Deep interlock comes about in many natural systems because neighboring systems interact most easily along extended or enlarged surfaces, where the surface area is large compared with the volume … Ambiguity, a similar phenomenon, comes about when a subsystem belongs to two different overlapping larger systems. One of the most important and dramatic example … exists in the case of the molecule … the molecule is given its structure by the overlap of the electrons in the outer electron shells of the component atoms … the stability of the molecule … is determined by the depth of overlap or interpenetration of the electron shells.

cross section of a cerebellum

 

magnetic domain

 

a giraffe’s coat

9: Contrast

Many – perhaps all – natural systems obtain their organization and energy from the interaction of opposites … It would be extremely hard to show, from first principles, why contrast must arise, necessarily, as a property of any naturally occurring system, and one wonders whether the matter is not merely cognitive. We read contrast; our cognition depends on it; therefore we think its important. And yet, the fundamental contrast of dark and light, positive and negative, can hardly be an artifact of our cognition.

Purple Emperor butterfly

10: Gradients

… Any time that a quantity varies systematically, through space, a gradient is established … The idea of regular gradient-like variation is fundamental to the whole integral and differential calculus, and it is the fact that these mathematical tools are closely mirrored in many phenomena of nature that is essentially responsible to the success mathematical physics has had.

Spider Web

 

Nautilus Shell

11: Roughness

An irregular world struggling to be regular always achieves a certain level of regularity which is interrupted by unusual configurations created by the very forces that produce the regularity as they act against a framework of three-dimensional constraints inherent in space … Roughness, far from being caused by inaccuracy … occurs where there is a partial misfit between a very well defined order and the space or configuration where it occurs. This forces an apparent irregularity, not for its own sake but to create a greater regularity.

A raft of bubbles, representing crystal dislocations, shows that roughness is inevitable in crystal growth under natural conditions

 

zebra stripes

12: Echoes

In all natural systems, deep-lying fundamental processes ultimately give geometric forms to the static structure of the system. These processes repeat certain typical angles and proportions over and over again, and it is the statistical character of these angles and proportions which determines the morphological character of the system and its parts – even within parts which seem superficially different.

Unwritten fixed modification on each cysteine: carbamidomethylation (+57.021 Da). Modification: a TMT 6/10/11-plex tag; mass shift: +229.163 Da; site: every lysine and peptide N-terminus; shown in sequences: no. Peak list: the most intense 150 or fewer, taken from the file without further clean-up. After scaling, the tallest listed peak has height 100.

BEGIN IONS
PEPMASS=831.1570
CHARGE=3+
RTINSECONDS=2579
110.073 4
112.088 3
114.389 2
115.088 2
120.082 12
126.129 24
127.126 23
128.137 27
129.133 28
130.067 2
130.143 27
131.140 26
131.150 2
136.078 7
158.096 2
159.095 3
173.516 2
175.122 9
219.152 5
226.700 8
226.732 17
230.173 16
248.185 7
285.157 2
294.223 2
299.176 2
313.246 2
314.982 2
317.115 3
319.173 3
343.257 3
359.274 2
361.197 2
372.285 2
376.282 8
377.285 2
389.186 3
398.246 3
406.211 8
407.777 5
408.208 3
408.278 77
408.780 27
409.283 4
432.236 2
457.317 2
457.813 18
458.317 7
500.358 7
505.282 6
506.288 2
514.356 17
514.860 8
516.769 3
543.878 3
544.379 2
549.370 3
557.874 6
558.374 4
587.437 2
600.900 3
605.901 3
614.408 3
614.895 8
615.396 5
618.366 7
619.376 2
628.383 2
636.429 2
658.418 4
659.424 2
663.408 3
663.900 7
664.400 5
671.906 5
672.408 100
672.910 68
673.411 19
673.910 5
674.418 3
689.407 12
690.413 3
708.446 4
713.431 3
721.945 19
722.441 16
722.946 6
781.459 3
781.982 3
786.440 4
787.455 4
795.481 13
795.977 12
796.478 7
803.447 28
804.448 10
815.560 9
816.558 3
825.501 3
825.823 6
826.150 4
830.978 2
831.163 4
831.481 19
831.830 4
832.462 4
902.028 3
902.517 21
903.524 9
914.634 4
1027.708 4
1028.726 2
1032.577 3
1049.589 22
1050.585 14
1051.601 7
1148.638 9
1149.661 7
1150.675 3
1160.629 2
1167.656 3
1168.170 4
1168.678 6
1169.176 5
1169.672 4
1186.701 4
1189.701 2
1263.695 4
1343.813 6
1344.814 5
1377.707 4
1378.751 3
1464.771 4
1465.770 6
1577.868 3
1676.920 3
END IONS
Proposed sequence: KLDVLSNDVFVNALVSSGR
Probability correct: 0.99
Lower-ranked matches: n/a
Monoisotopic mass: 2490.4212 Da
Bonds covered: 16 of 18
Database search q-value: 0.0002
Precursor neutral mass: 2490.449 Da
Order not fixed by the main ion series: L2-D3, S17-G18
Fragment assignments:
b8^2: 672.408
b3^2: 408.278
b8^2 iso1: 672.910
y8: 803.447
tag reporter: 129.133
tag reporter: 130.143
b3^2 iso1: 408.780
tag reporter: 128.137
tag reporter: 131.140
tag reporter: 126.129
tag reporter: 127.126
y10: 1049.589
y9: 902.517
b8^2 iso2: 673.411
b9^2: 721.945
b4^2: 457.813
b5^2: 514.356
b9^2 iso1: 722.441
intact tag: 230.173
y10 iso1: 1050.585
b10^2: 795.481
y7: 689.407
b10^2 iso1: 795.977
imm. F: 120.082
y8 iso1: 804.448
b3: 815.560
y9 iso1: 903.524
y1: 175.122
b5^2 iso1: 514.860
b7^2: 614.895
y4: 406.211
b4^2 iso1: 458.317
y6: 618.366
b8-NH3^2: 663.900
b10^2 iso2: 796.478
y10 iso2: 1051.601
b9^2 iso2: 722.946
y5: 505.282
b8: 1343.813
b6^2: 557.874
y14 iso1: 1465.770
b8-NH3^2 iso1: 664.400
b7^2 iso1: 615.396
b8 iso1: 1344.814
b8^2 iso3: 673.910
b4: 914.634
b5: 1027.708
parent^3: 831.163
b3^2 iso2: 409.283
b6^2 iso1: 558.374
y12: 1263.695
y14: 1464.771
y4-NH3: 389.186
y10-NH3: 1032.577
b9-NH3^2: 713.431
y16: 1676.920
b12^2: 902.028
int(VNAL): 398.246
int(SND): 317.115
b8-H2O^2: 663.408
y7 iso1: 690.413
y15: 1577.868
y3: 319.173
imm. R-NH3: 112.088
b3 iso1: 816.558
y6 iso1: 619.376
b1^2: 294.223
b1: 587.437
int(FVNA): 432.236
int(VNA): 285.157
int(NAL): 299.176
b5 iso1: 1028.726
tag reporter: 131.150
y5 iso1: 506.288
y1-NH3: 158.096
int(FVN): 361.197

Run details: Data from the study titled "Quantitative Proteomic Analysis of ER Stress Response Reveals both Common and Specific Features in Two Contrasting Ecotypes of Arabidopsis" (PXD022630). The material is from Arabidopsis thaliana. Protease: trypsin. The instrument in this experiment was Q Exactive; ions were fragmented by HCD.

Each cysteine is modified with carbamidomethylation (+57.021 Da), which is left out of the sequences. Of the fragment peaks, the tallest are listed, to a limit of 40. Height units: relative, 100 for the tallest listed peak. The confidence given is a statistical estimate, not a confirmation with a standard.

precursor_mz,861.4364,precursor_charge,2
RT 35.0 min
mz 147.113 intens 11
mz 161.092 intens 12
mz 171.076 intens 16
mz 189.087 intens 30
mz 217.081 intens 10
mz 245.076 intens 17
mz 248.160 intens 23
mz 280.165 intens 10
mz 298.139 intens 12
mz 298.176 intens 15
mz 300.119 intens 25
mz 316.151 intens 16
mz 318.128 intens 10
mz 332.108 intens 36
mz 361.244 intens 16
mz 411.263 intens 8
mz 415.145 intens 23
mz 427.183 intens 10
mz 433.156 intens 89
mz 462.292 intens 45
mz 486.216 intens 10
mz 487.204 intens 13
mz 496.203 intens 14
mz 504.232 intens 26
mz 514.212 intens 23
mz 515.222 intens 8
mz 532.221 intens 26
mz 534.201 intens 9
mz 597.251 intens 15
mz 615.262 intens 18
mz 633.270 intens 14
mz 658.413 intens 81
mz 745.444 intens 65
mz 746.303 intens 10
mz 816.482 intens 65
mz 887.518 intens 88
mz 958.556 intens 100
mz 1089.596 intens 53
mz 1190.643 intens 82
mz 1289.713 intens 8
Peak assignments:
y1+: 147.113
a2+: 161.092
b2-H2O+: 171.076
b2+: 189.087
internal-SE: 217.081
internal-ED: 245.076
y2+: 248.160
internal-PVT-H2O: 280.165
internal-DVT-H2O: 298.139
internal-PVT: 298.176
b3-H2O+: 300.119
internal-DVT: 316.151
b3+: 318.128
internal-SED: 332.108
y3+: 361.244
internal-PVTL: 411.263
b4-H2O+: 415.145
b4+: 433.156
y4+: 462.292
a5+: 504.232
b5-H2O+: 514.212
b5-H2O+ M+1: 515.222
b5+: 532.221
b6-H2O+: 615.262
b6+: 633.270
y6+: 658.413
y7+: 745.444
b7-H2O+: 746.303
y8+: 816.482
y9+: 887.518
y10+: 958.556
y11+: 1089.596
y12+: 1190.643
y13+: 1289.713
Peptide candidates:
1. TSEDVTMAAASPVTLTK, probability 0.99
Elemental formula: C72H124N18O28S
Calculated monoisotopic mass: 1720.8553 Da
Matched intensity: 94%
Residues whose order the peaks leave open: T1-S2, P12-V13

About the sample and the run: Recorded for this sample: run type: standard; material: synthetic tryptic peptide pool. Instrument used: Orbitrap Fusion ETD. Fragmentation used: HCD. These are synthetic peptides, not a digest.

x-ray of a lily

 

Everest – North Ridge

13: The Void

The void corresponds to the fact that differentiation of minor systems almost always occur in relation to the ‘quiet’ of some larger and more stable system. Thus smaller structures tend to appear around the edge of larger and more homogeneous structures.

eye of storm

 

Void in river valley

14: Simplicity and Inner Calm

Simplicity and inner calm is the Occam’s razor of any natural system: each configuration occurring in nature is the simplest one consistent with its conditions.

ginko leaf x-ray

15: Not-Separateness

Not-separateness corresponds to the fact that there is no perfect isolation of any system , and that each part of every system is always part of the larger system in the world around it and is connected to them deeply in its behavior.

edge of a lake

Summary

From the examples in this chapter, we see that the fifteen properties appear again and again throughout nature. They occur and recur at every scale … Virtually always, the specific structure of centers in a given case can be explained as a result of forces and processes which are mechanical in the conventional sense … However, such mechanical explanations do not explain why the properties themselves keep showing up.

… The reason that a human blood cell has a thick boundary is that it ‘needs’ a processing zone, where inputs to the cell are filtered and distributed before reaching the nucleus … The reason that the Rio Tapajos has an immense boundary when it enters the water of the Amazon is that the silt deposits which come down the river are hurled out into the water of the larger river, creating a chain of islands along both sides of the stream, for nearly one hundred miles … the reason that the sun has a thick boundary – the corona … is a temperature gradient from the hot interior of the sun to the cold of outer space … It does not seem possible to dismiss the appearance of thick boundaries as meaningless or as a coincidence. One guesses that there must be some higher order explanation …

… One wonders, then, if there might be a more general language for talking about function than the one we are used to …”

Christopher Alexander – The Nature of Order – Book 1: The Phenomenon of Life